TOKYO, July 12 (Xinhua) -- In the Ueno region of Japan's Tokyo, the love for giant pandas is palpable. From stylish food to plush dolls, and from manhole covers to lovely cartoons on restaurants' walls, images of pandas can be seen everywhere which have demonstrated the Ueno Zoological Gardens' special connection with the Chinese animal.
As early as 1972, the zoo had formed an indissoluble bond with pandas. Kang Kang and Lan Lan, the zoo's first pair of giant pandas, were given to Japan by the Chinese government in October 1972, Toshimitsu Doi, former director of Ueno Zoological Gardens, told Xinhua.
"There was a 'China fever' in Japan," Doi said, adding that the arrival of Kang Kang and Lan Lan was a historic moment for the zoo. So many Japanese people went to Haneda airport and the Ueno zoo to see the pandas that police cars had to clear way out from the airport to the zoo. The number of visitors to the Zoological Gardens hit a record high of 9.2 million in 1973.
In the memory of ordinary Japanese, the Ueno zoo is the starting point of Japan's affection for giant pandas. Since then, Huan Huan, Fei Fei, Ling Ling and other giant pandas have come to the zoo.
"Every time China's giant pandas came here, it became a big event," Doi said. "Every one of them has become a big star."
Many visitors have to queue for at least 90 minutes to see the giant pandas at the zoo's panda house, evidently indicating the pandas' popularity.
Takahiro Takauji, a Japanese web designer, is dubbed "panda watcher" by Japanese media. For seven years, he has been visiting the zoo every day to take photos of pandas, rain or shine, and also posted the pictures on his blog. "I first saw pandas in 2011 and it was 'love at first sight'," he quipped.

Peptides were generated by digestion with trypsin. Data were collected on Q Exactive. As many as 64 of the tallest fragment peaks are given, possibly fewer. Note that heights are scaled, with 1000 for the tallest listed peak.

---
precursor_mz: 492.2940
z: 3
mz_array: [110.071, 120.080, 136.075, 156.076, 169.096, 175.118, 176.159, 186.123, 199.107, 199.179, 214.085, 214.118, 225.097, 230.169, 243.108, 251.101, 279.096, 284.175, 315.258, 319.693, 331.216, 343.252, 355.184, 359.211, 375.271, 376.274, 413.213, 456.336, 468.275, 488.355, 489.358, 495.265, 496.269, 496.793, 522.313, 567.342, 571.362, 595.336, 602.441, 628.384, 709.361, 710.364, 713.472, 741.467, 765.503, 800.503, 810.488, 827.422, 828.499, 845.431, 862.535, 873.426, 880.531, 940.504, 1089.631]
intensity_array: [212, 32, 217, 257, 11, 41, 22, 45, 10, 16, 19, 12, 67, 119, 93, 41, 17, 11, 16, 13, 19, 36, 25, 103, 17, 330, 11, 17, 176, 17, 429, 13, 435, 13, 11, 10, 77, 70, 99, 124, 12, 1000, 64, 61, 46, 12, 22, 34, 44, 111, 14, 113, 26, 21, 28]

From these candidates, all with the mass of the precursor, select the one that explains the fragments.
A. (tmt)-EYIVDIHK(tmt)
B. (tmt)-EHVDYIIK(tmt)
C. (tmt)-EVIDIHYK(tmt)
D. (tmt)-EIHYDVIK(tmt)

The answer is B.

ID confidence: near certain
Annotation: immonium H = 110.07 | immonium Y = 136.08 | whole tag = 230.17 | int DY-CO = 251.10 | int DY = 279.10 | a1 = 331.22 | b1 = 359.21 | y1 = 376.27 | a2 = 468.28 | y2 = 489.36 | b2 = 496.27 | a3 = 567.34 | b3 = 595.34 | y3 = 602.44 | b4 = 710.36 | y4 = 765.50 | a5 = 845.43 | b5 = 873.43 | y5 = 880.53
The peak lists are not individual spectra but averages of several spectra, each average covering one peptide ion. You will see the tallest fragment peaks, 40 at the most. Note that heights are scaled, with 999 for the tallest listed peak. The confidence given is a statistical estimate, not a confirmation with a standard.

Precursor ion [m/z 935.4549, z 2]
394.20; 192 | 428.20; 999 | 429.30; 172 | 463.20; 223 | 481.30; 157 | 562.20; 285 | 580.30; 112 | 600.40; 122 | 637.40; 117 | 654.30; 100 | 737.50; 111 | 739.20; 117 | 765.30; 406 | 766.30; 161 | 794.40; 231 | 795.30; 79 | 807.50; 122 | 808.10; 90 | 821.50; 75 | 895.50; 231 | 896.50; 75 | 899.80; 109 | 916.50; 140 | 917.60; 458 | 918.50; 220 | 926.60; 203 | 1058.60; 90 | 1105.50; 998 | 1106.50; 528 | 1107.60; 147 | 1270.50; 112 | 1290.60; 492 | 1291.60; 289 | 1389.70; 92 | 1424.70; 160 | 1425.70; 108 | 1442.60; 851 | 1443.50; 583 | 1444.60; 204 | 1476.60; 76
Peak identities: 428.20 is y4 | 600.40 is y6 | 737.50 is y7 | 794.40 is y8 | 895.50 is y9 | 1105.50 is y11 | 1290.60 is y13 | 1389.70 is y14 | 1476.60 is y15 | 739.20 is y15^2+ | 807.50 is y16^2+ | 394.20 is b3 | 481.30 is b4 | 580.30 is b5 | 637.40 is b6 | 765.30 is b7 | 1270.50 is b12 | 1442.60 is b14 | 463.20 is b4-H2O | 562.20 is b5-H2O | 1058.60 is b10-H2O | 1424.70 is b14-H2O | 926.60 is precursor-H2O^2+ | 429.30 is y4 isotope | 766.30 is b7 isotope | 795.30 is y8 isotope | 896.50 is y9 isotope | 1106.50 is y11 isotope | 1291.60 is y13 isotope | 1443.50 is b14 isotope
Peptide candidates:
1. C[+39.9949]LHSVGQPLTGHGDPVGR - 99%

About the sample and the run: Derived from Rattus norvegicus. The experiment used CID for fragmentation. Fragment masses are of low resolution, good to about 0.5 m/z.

When it comes to star animals in the Ueno zoo now, giant panda cub Xiang Xiang is definitely one of them. Xiang Xiang made her public debut in December 2017, the first time the zoo has exhibited a panda cub in 29 years.
Japanese people came from all over the country to see the fluffy cub when they heard the news. In order to cope with the large number of visitors, the zoo had to select 2,000 lucky ones each day by drawing lots.
The zoo celebrated Xiang Xiang's second birthday on June 12 with special activities.
Despite an agreement with Beijing that the panda cub is due to return to China 24 months after her birth, the Tokyo metropolitan government has thrilled many fans by extending Xiang Xiang's stay in Japan and announcing that she will remain in Tokyo until the end of next year.
Since the birth of Xiang Xiang, the zoo has seen a steady growth in visitors and a marked increase in the number of joining members of panda conservation societies.
Doi, who became the president of the Panda Protection Institute of Japan after stepping down as the director of the zoo, not only worked to publicize the knowledge of giant panda protection, but also arranged trips of the association members to pandas' habitats in southwest China's Sichuan province for research and exchanges.
Giant pandas are "friendship envoys" that help promote understanding and exchanges between the two peoples of Japan and China, Doi said.